Around Asia: Chinese newspaper fights for journalist’s freedom

In Other News - November 6th, 2013
chinajournalist

A Chinese newspaper pleaded with police to release a journalist detained over an investigative report, a bold and brave move against the government’s draconian measures to censor media.

Scrawled in large Chinese characters on the front pages of the New Express on October 23 was a direct plea for police to release Chen Yongzhou that said: “Please Release Him.”

For a second day, the Guangzhou-based daily published on the bottom of its front page a large four-character headline that read: “Again: Please Release Him.”

Chen was detained after writing more than a dozen stories criticizing the finances of Zoomlion, a major construction equipment maker part owned by the Hunan government.

Zoomlion had previously denied the claims and said they had complained to police following Chen’s stories.

“The reason we did it was to safeguard the legitimate rights of the company,” Zoomlion vice president Sung Changjun told Reuters, declining further comment.

In a commentary ran by the newspaper on Tuesday, the New Express alluded to the state-owned company’s influence in Changsha.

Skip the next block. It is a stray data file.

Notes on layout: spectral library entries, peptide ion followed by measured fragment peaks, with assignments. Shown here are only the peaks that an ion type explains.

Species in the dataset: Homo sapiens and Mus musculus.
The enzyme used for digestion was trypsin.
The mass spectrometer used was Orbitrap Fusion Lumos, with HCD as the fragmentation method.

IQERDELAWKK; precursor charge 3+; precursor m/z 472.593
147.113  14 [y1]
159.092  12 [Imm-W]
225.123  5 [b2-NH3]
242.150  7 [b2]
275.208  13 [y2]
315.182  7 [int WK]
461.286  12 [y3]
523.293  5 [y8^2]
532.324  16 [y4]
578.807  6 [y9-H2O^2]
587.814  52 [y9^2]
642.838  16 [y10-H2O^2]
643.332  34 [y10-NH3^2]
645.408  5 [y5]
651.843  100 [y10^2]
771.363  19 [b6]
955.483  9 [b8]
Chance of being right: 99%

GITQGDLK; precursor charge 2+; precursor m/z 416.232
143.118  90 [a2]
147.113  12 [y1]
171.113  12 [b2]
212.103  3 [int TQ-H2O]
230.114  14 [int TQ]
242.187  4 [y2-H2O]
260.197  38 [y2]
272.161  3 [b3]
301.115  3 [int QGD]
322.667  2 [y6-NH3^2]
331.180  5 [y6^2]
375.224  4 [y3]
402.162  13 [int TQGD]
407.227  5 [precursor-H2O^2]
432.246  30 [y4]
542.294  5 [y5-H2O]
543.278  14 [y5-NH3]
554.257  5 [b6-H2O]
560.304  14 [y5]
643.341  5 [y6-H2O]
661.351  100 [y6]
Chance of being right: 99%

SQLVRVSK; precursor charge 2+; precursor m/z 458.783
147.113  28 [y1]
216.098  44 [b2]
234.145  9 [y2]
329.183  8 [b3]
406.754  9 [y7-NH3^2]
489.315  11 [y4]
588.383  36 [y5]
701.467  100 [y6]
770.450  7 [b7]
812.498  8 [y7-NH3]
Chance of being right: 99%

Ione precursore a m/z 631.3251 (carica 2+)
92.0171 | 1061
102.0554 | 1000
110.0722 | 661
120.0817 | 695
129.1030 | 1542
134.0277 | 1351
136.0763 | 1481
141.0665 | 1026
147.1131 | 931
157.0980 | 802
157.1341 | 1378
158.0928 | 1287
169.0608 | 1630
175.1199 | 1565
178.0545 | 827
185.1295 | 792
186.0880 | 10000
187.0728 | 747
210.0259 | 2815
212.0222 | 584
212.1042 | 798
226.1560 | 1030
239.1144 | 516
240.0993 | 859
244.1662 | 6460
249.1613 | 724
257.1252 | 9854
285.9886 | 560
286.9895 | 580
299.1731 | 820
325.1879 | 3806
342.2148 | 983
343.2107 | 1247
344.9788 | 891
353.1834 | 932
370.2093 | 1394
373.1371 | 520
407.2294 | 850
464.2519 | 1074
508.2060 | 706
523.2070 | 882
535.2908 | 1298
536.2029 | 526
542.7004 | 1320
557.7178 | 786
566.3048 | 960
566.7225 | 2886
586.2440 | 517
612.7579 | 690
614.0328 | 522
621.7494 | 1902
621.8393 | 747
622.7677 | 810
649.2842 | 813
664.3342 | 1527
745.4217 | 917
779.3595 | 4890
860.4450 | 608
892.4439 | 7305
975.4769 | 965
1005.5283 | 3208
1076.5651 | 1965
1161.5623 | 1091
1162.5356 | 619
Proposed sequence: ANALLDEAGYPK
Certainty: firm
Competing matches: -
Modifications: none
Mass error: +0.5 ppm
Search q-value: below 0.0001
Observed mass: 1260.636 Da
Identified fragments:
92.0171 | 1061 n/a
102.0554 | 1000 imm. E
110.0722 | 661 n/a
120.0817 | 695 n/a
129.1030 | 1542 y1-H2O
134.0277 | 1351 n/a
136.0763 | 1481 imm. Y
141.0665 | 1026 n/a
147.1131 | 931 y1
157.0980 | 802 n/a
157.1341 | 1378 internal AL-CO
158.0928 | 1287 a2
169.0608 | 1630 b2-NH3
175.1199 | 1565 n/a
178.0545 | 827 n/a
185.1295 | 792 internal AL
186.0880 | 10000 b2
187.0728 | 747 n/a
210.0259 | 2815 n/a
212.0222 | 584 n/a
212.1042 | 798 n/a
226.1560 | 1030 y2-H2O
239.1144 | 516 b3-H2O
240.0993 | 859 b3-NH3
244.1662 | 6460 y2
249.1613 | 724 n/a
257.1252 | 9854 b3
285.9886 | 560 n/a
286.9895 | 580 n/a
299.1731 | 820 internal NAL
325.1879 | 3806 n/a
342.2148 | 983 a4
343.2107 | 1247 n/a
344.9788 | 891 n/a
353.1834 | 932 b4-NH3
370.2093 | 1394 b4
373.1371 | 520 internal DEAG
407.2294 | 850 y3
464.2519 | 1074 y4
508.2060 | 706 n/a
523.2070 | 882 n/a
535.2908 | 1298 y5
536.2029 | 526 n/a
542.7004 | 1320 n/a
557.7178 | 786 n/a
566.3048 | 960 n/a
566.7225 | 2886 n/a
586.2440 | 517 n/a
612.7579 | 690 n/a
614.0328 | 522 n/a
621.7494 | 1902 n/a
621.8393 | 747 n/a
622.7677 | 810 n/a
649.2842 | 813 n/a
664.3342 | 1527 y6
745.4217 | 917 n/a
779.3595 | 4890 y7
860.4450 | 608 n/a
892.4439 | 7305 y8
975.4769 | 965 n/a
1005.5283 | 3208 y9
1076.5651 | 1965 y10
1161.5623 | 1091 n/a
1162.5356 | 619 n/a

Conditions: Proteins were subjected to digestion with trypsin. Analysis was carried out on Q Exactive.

“Even though Zoomlion is very strong and pays a lot of taxes in Changsha, we are still of the same class,” the editorial read. “Uncle police, big brother Zoomlion, we beg you, please let Cheng Yongzhou go.”

Changsha police said Chen was being investigated for “damaging the commercial reputation” of a company without providing any detail.

The newspaper’s rare public rebuke came amid new measures by the government to crack down on press freedom and social media. It also coincides with President Xi Jinping’s campaign to stamp put high-level corruption.

But Chen’s detention “cast doubt” over Xi’s austerity campaign, Maya Wang, a China expert at Human Rights Watch.

“When the government is cracking down on freedom of expression and arresting journalists… it seems to cast serious doubt on how serious this anti-corruption drive is,” Wang said.

By Maesie Bertumen

Image: atelier-ying/Flickr